Sorghum fest draws large crowd
Kenny and Barbara Weathers welcomed over 300 guests for the third annual Sorghum Festival held at Poor Boys' Garden near Caraway on Saturday, Sept. 21.
The old-fashioned sorghum harvest and cooking has grown each year with games, food, entertainment, antique tools, and much more. The horsepower used to power the mill is provided by Carey Pfeifer of Jonesboro. Local friends join in the day of harvest and cooking the sorghum.
Also, joining the festival this year was a demonstration by Lloyd Lamb and Scott Spurlock, members of the Northeast Arkansas Amateur Radio Club. The club demonstrated how they work during emergency situations.
"We work with the Red Cross, office of emergency services, and other agencies in times of emergency," Lamb said. "Operators are licensed by FCC and use frequencies controlled by the department of defense. Anyone interested in becoming an amateur radio operator can contact any club or club member."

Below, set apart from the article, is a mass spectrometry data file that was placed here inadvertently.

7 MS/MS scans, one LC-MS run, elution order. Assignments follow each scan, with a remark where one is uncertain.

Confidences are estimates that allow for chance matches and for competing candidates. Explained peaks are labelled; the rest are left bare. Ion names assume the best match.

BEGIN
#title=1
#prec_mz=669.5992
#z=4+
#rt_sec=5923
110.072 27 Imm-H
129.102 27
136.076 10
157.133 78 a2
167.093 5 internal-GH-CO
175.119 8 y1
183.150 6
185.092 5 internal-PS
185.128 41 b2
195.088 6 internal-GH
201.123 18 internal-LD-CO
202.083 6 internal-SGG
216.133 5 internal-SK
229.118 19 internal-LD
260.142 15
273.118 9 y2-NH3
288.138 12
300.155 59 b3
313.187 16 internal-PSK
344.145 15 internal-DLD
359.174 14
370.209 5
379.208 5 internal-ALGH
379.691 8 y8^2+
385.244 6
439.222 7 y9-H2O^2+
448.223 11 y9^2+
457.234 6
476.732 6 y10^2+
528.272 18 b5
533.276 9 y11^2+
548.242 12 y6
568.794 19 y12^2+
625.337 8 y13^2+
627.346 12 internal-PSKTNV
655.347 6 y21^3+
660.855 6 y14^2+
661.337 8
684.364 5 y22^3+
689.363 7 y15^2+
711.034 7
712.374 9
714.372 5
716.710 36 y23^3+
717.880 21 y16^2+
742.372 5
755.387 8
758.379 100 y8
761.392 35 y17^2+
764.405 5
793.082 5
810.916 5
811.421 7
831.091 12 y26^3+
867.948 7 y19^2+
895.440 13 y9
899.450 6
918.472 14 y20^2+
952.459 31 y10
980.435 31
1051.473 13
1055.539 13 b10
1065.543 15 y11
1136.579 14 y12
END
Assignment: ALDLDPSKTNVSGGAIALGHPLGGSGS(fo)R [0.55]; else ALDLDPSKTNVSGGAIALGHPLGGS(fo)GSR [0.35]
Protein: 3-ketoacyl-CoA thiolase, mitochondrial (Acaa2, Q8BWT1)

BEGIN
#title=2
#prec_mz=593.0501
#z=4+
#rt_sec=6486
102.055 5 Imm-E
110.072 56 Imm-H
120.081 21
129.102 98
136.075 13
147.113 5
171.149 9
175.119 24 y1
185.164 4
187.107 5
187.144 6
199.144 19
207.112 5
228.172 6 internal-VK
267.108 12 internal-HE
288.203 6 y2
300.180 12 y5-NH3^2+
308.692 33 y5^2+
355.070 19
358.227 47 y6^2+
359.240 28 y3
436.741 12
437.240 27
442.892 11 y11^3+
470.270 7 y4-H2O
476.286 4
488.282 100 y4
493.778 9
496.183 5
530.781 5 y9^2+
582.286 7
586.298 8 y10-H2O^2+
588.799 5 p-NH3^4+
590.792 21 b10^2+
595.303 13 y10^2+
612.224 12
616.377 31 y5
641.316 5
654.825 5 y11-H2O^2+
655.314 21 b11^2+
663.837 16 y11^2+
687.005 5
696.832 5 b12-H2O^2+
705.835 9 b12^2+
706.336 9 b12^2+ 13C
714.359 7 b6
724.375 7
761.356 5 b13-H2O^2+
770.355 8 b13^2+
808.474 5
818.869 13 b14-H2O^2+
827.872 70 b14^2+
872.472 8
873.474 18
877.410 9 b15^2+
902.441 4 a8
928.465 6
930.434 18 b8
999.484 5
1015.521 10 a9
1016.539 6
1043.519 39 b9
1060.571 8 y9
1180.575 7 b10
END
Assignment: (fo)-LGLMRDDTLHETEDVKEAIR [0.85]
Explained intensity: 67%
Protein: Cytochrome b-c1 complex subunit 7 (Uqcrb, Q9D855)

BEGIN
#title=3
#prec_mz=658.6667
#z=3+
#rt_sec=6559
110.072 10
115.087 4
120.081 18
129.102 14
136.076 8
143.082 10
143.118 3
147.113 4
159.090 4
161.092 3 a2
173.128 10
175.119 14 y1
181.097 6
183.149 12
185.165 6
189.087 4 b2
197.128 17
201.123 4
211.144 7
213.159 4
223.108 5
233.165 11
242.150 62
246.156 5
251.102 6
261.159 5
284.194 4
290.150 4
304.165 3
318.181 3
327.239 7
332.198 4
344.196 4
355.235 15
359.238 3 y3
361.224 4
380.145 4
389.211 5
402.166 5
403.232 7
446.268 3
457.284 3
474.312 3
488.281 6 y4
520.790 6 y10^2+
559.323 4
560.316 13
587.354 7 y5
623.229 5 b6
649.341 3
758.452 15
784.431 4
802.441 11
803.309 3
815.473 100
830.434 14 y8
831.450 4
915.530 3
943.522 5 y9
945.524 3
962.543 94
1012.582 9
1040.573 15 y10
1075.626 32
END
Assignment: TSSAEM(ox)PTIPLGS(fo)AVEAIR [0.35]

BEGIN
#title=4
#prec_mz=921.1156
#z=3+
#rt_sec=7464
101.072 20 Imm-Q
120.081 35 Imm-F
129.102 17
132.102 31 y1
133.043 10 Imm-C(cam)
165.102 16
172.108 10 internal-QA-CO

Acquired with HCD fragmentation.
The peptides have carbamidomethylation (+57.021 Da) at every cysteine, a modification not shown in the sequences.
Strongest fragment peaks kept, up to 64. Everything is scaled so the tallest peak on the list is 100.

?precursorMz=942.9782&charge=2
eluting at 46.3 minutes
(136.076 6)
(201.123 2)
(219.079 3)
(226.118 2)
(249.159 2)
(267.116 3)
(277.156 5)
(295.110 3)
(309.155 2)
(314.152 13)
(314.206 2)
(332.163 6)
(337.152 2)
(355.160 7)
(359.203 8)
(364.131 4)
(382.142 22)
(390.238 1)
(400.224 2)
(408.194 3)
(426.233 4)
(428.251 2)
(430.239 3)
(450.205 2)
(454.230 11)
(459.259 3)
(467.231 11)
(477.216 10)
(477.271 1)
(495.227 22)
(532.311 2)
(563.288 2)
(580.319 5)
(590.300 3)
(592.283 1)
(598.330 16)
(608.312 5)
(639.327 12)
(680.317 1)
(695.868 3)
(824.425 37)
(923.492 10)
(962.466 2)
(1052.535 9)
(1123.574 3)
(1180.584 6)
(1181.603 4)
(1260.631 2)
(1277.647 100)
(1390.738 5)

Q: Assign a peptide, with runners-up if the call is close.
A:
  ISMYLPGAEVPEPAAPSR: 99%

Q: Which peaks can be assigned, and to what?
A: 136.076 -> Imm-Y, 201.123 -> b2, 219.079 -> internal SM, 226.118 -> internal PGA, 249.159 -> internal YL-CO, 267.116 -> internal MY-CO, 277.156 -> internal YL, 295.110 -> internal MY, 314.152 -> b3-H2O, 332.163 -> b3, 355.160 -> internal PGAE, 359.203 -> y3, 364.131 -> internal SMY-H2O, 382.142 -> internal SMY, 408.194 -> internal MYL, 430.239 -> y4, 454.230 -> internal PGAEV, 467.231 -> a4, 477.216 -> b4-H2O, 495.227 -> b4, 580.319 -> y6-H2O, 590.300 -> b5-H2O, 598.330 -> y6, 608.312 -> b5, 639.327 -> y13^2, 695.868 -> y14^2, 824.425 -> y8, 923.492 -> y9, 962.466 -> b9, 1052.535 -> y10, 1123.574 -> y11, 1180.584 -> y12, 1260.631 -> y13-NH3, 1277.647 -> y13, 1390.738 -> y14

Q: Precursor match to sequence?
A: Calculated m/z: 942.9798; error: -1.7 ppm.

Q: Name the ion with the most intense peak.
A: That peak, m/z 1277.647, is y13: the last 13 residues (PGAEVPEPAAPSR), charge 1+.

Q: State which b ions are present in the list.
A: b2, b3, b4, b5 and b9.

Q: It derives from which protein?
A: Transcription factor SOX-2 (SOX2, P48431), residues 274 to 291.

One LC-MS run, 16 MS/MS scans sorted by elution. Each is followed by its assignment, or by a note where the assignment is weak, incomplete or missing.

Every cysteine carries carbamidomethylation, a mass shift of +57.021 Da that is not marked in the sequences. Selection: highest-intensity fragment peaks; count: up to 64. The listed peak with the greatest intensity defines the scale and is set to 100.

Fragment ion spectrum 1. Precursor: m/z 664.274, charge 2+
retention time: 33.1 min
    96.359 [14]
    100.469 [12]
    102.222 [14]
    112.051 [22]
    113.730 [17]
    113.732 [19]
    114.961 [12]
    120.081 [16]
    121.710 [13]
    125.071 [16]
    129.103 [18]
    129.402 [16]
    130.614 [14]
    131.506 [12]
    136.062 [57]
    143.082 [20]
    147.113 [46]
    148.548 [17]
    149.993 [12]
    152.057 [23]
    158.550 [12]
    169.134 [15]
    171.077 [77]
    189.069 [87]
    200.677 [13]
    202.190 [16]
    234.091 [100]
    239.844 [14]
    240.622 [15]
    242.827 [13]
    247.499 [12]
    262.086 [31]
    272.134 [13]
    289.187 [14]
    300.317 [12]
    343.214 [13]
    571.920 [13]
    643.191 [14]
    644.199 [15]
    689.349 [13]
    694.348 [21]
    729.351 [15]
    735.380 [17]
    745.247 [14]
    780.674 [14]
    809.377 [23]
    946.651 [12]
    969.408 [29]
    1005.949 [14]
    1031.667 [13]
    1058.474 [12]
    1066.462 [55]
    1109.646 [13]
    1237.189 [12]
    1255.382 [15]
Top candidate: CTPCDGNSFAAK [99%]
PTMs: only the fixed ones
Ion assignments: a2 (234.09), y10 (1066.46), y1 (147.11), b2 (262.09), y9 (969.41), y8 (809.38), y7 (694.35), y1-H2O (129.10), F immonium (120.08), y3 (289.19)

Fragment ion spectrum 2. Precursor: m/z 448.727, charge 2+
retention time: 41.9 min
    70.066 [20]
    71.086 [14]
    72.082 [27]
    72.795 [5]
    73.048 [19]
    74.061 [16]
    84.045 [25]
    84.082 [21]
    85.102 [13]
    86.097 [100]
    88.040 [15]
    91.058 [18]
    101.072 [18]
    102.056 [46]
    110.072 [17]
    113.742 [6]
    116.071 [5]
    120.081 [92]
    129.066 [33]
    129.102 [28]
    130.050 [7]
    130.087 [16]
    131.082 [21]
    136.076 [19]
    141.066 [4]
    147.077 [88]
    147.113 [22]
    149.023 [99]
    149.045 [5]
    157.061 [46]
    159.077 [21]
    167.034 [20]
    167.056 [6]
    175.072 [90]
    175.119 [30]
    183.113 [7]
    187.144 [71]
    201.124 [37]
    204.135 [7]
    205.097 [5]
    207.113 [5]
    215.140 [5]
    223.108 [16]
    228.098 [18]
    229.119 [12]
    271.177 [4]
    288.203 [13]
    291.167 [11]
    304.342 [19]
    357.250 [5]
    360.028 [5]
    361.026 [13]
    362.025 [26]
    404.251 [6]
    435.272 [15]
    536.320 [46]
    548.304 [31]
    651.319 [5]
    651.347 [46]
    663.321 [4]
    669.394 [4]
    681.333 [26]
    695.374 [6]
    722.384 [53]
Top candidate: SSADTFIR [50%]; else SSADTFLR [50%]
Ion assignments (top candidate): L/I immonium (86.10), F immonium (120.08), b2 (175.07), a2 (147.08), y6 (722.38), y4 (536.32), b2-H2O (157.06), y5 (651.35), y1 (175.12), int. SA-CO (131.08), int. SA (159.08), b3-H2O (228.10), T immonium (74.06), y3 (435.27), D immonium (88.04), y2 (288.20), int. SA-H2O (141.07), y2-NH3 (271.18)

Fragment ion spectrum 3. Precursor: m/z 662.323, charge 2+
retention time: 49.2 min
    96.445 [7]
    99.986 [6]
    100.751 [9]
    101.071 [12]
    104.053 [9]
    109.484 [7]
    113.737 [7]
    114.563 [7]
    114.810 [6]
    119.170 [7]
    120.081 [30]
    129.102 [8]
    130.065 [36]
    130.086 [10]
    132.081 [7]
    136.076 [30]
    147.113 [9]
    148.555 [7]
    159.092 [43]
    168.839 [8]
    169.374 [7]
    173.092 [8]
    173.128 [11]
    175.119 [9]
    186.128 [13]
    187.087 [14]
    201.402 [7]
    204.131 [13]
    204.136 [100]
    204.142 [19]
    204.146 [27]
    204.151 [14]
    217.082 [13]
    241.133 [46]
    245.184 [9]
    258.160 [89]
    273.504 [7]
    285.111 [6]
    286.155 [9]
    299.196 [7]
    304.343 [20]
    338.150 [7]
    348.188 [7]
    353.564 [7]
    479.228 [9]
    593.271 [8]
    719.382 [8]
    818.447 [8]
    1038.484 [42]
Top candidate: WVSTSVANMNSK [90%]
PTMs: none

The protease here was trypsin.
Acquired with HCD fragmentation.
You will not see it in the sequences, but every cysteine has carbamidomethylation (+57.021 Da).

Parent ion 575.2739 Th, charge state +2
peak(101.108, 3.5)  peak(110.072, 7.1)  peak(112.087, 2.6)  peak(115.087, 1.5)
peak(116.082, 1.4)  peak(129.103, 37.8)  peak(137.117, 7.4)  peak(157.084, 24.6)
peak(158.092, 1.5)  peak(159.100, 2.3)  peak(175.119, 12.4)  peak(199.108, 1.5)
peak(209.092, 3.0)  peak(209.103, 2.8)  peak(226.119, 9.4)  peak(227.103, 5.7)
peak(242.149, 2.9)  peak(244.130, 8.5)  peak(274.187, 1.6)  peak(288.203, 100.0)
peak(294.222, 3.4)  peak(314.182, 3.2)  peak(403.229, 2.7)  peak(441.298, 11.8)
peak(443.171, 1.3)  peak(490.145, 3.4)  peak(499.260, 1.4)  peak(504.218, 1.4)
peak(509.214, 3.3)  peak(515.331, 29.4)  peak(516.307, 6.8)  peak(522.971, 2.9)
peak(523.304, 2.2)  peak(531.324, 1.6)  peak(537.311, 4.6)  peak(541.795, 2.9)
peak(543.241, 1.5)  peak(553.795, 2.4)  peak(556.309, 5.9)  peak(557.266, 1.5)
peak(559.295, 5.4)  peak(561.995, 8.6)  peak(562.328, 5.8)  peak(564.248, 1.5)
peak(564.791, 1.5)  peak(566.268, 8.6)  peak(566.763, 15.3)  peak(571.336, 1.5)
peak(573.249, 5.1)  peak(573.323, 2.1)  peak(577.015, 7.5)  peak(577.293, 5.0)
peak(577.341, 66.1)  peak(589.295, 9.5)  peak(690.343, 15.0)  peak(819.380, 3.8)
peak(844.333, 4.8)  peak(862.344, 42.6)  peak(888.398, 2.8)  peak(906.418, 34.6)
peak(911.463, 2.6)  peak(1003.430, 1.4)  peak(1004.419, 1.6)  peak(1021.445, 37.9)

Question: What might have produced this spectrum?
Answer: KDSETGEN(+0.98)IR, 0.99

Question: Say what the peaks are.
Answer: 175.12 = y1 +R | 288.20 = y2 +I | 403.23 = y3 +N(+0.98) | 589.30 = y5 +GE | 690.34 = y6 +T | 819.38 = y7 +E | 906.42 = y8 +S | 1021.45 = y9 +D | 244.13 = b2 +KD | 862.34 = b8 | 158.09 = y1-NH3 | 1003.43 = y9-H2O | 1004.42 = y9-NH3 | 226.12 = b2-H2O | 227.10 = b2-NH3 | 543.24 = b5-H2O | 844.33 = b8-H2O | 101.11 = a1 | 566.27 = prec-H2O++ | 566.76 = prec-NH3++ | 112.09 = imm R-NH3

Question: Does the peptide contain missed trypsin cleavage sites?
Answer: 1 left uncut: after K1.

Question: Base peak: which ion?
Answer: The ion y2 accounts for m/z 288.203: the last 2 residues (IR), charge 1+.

Kenny Weathers expressed his appreciation to everyone who participates in the day. This year the rain on Friday prevented the old-fashioned plowing with mules. The weather was great on Saturday for the event.
Performing this year at the bandstand was the bluegrass band, Buffalo City Ramblers, from Cabot. Other musicians joined in jam sessions throughout the day.
Sponsors for the bluegrass music included Nall Farms, Miller Farms, Kelton Farms, McCord Farms, Dunkerson Farms, Rodney Jackson Farms, Rusty Jackson Farms, Ricky Jackson Farms and Hunter Jackson farms.
Everyone enjoyed a barbecue luncheon with Boston Butt and all of the trimmings.
A large collection of antique tools were on display. Old-fashioned games, including duck races powered by hand pumps kept the young people busy.
"In A Jam" from Lepanto had lots of homemade jellies and jams for sale.
The 25 gallons of sorghum "juice" yielded 3-1/2 gallons of sorghum.
Next year's event is planned for the third Saturday in September.